It would be no exaggeration to say that the “Malaysia Truly Asia” tagline has become embedded in the public’s consciousness and proven to be effective as part of Tourism Malaysia’s marketing campaign. However it is easy to forget that the tagline, catchy though it still is, was launched more than 10 years ago.
With the recent launch of the Visit Malaysia Year 2014 Promotional Campaign by the Prime Minister himself, it is timely to consider the relevance of the “Malaysia Truly Asia” tagline in today’s environment and to look at the challenges travel agencies face. The Visit Malaysia Year 2014 Promotional Campaign was hosted by the Ministry of Tourism and Tourism Malaysia on 18-20 January 2013.
When the tagline and promotional campaign was first launched over a decade ago, it was the country’s first major effort at developing the tourism industry in a concerted and strategic manner. After focusing on the commodities, manufacturing and industrial sectors, the services sector including tourism had to be developed in order for the nation to continue to grow. Essentially the tourism sector was starting from a low base, and there was nowhere else to go but up.
Some 10 years later the travel trade has undergone dramatic changes and in comparison to what it was. A major change has been the introduction of budget carriers. Travel is now more affordable and customers have the luxury of choice. Legacy and national carriers are forced to revise their business models to meet the competition head on. In the meantime tour operators too have to relook at their business as airlines gradually phase out payment of commissions and distribution shifts from brick and mortar to online channels.
In response to these changes tour operators acknowledge the importance of working with governmental bodies to ensure a win-win outcome for all stakeholders. However there is a sense that more effort should be made on planning over the long term with an approach that is holistic and strategic. This would include creating and offering financial incentives for the development of fresh tourism products as well as improving the skills and knowledge of tourism front line personnel such as tour guides.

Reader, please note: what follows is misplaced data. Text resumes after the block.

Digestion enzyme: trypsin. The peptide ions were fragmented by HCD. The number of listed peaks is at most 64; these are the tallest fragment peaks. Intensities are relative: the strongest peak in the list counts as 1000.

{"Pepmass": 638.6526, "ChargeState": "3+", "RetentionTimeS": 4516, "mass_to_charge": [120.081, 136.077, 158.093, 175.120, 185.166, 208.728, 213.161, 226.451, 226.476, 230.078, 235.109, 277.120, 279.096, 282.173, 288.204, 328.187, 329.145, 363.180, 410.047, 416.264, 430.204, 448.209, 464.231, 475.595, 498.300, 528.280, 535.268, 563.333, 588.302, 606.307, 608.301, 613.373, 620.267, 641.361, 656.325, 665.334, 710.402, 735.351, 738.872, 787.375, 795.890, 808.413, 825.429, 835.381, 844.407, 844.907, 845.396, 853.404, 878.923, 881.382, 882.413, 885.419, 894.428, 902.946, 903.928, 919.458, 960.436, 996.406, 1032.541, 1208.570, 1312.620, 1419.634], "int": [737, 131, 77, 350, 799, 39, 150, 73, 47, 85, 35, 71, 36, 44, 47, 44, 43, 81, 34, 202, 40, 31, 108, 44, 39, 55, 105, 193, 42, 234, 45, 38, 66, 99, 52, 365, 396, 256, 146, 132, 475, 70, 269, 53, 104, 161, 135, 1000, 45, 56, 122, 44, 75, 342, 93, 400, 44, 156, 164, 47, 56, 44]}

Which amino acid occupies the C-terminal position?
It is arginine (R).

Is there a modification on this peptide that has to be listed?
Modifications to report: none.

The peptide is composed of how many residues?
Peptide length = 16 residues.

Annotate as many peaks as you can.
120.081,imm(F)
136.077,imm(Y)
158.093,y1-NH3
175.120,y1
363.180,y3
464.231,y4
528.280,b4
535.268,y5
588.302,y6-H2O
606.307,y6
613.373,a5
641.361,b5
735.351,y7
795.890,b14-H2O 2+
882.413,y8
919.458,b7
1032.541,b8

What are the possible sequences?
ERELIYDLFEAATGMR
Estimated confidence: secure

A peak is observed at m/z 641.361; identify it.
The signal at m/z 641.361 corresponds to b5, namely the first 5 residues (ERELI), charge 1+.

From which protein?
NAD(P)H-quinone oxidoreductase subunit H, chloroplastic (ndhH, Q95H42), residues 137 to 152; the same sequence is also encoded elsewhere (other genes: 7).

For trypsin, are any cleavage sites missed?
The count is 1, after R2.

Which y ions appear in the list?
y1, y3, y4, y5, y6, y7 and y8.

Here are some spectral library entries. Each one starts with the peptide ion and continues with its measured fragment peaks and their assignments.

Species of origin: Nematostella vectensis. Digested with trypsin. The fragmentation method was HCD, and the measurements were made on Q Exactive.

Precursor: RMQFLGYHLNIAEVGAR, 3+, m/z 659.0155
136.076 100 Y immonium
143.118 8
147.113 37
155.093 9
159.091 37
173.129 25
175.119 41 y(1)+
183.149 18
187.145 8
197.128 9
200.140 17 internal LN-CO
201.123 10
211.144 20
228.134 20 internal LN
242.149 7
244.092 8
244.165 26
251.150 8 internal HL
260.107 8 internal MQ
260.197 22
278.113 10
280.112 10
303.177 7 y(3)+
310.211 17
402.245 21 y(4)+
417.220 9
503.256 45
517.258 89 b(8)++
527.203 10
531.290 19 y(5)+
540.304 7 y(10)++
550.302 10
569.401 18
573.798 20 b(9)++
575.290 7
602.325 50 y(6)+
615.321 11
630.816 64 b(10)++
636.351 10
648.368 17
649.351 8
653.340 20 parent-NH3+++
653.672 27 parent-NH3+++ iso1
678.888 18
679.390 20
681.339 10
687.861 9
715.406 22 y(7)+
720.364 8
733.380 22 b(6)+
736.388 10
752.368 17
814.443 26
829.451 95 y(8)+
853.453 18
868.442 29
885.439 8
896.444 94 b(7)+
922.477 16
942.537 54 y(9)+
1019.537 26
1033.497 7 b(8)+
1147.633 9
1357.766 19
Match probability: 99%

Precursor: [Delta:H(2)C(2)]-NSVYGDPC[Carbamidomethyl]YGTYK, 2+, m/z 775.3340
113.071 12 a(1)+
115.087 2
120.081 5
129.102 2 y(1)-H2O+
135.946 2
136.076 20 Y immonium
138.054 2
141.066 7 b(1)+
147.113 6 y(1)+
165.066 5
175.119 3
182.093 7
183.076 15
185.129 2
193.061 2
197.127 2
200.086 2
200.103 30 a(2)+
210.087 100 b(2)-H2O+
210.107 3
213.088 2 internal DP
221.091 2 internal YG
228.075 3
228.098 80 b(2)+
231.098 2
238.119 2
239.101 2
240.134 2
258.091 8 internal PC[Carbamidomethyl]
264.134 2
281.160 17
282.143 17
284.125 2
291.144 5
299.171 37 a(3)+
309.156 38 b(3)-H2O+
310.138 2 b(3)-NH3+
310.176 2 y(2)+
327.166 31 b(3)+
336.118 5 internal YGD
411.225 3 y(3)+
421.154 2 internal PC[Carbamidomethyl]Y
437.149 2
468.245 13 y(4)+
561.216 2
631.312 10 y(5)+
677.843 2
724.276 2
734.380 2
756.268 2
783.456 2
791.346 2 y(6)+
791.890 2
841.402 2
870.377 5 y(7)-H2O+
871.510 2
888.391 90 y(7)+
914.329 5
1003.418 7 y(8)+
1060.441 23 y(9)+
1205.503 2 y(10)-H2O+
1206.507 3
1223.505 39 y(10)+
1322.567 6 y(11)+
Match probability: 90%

Whilst Malaysia has become a tourist destination of choice within ASEAN, China and India, achieving the same status in the developed markets is still a challenge. According to Akil Yusof, Group Managing Director of Triways Travel Network (Triways), the reality is that Malaysia is still less well known in the developed markets of Europe and North America. This is so despite exposure gained from the yearly Formula 1 race and the international golf tournaments organised. This begs the question of whether more can be done to raise Malaysia’s profile in those markets.
Much has been achieved in recent times, most notably Kuala Lumpur has been ranked fourth best shopping destination in the world. However shopping is just part of the travel experience. Is shopping to be the unique selling proposition (USP) that Malaysia has to offer or should the USP be Malaysia’s cultural diversity as alluded to by the “Malaysia Truly Asia” tagline? What can make Malaysia stand out against its regional competitors?
A sharp edge is surely needed as tour operators in Malaysia, instead of catering to growing business, find themselves concentrating on retaining existing clientele through repeat business. There is a feeling among tour operators that the growth which they desire can be best achieved by creating demand in carefully selected markets. One such possibility is attracting high spending travelers. However Akil is of the opinion that there is a lack of premium tourism products in Malaysia to attract such customers who would demand utter luxury, exclusivity and privacy. Destinations in Thailand and Bali are already established at meeting such exacting demands.
A low hanging fruit in this quest to grow the tourism market is to attract more travelers from the Middle Eastern region – touted as a major market for inbound tourism into Malaysia. A boost to these efforts came recently when Malaysia was chosen as the most “halal” friendly destination in an international survey.
But a change in strategy is required here, caused by the timing of Ramadhan. The focus thus far has been to market Malaysia as the ideal holiday destination during the scorching Middle East summer months between June and August. This has proven a successful strategy particularly post 9/11. However commencing three years ago, and for a number of years to come, the summer months will coincide with Ramadhan when Muslims prefer not to travel. Operators are now calling for the marketing focus to shift gears by attracting Middle East tourists throughout the year. The question to be asked is: “Is Tourism Malaysia leading this effort together with the tour operators?”
In Part 2 next tues: Tourism planning still done in silos and a travel operator ponders the benefit of having Datuk Jimmy Choo as Tourism Ambassador.
A lawyer by training, Shahjanaz Kamaruddin is taking a sabbatical from a listed company in the hospitality sector.
Photo Flickr: User tclee9300y